Public Relations sometimes gets a bad rap, be it from journalists who have become jaded by the practises of amateur PR practitioners (who mindlessly push non-news on them) or be it from pop culture, which has typically portrayed the industry as ‘a bit fluffy’ from time to time (think Ab Fab).
Of course I believe PR is invaluable and truly makes or breaks companies (but I would), but does it matter what I or others think about the industry? Yes and no.
In many ways, PR is not meant to be the focus, it is meant to be the force behind the success of others. The comparison that springs to mind is with fictional boxing trainer Mickey Goldmill. Mickey trained Rocky, taking him from a hungry unknown fighter with potential and turning him in to a world champion. Was Mickey the star? No. Did he want to be the star? No. His job was to get the champ ready and Rocky’s success was his success.
To those not involved in the inner workings of boxing, it would seem that Rocky had ‘done it alone’. And in fact this was great for Mickey – it made for a better story, equalling more media interest, and resulting in bigger fights for his client. But those involved in boxing – the potential clients for Mickey (had he been real) – they would know the importance of Mickey’s contribution and want a piece of it for themselves.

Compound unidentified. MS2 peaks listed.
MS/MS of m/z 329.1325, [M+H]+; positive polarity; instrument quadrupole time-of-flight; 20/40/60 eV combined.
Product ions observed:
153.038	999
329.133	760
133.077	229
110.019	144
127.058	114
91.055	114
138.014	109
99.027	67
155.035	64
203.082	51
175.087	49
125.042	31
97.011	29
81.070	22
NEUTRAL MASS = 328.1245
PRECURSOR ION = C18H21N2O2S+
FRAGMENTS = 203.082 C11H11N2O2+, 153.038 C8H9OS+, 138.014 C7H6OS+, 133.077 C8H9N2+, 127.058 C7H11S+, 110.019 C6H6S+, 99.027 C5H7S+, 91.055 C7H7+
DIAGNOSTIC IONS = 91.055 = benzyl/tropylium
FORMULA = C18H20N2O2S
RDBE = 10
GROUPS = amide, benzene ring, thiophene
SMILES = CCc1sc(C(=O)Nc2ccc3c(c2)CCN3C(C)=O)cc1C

The point is that PR is about targeting the right people. The people who enlist PR support are the people involved in the inner workings of an industry, the ones who know what is really going on. Would it be nice for the average BBC sitcom viewer to highly respect PR practitioners? Sure. Would it be good if bad PRs didn’t give the industry a bad name with journalists? Of course. Does it ultimately impact those doing PR in the right way? Not really.
And there we go, a good PR agency is comparable to Mickey Goldmill (although you will always get the occasional agency that craves a little glory for itself and views itself as a bit more of a Don King).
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